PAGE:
The TyTN II (AT&T Tilt) is a Windows Mobile based smartphone from HTC.  It is impressively equipped and features stunning features.  It competes directly against other Windows Mobile smartphones, Symbian devices such as the Nokia N95, and devices such as the Apple iPhone.  However, for those who want a wide variety of features it is arguably the best phone available.

The TyTN II is equipped with a 400MHz Qualcomm processor with 256MB or ROM and 128MB of RAM.  Network wise, the TyTN II supports 3G networks UMTS HSDPA (850, 1900, 2100) & Quadband GSM EDGE as well as WiFi.  The Operating System is Windows Mobile 6 Professional and comes with a wide variety of software tools such as Office Mobile, various media software, tools, and games.  Expanding its features is a built in GPS receiver working with most GPS aware software such as TomTom or Live Maps.  Its memory can be expanded with the use of microSD which can expand the memory to 32GB when available (currently the largest microSD cards are 8GB).  It also includes a 3.0 rear camera and a front VGA camera (on certain models) for video conferencing.

It’s better than the competition with a touchscreen and full QWERTY keyboard.  It also has available a large library of software and great community support.  It is also a device that is easily ‘hacked’, allowing you to create the best device to fit your needs software wise.   In addition it supports common standards such as picture messaging and full Bluetooth 2.0 support unlike the Apple iPhone.

One of my favourite features is the Tilt Screen that allows you to slide open the keyboard and tilts the screen for a more laptop look.  It’s a useful feature to minimize glare.  I also highly enjoy the HTC TouchFlo features that are included for easy scrolling.  I also like the button placements such the camera button which allow you to take pictures easily.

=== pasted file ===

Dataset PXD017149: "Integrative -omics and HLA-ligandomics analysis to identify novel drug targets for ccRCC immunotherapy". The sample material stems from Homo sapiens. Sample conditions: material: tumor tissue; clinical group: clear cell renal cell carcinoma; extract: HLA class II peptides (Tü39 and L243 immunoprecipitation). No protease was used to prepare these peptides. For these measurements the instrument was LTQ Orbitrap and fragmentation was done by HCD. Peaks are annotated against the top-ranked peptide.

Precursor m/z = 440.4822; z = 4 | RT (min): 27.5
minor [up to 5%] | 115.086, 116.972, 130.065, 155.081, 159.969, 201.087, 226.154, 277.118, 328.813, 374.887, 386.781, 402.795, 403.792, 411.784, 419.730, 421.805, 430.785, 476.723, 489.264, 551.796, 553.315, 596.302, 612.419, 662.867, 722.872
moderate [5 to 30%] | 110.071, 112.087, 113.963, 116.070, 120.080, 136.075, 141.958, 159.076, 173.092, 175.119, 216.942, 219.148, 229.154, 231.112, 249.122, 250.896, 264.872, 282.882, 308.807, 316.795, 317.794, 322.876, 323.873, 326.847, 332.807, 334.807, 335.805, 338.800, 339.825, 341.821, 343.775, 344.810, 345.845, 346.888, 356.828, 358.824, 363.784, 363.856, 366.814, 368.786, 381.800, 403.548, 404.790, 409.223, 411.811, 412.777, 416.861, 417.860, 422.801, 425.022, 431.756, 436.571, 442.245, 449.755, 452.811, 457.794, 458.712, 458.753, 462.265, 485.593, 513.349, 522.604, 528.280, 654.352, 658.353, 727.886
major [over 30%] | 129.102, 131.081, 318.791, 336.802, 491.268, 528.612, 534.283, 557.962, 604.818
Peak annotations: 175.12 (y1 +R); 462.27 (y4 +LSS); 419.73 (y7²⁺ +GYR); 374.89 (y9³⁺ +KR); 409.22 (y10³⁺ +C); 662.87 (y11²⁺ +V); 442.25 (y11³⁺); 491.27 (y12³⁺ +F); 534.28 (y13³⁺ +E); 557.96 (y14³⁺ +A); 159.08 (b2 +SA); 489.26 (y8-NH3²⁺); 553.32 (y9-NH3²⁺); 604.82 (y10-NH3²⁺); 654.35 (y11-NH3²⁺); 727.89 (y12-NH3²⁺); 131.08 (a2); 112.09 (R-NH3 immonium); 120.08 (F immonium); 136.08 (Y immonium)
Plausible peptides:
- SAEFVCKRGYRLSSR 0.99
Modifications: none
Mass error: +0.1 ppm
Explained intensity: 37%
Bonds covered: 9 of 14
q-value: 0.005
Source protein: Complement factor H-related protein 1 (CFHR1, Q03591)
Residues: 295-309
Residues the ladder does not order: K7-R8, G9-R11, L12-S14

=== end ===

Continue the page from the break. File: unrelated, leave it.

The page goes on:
What about the negatives?  One of the most obvious is the size and weight.  Though not much larger than the Nokia N95 or Apple iPhone it is quite heavier.  Software wise, I don’t understand why HTC didn’t include the Touch Cube available on their HTC Touch & HTC Touch Cruise.  Though this additional software is easily obtained and installed which allows me to use my finger more and stylus less I think it should have been included and easily a selling point though I suspect HTC is keen to push their other products that lack a keyboard with this software.

Overall I would highly recommend this phone including over the competition.  I think a touchscreen is extremely useful and Nokia is working on this for the next top phone but sometimes a camera button, answering a call or typing is easier done with buttons.  This is especially true with gaming where you want to see as much of the screen as possible.  In addition its 3G high speed capabilities, software library for Windows Mobile and just plain customization abilities put it ahead.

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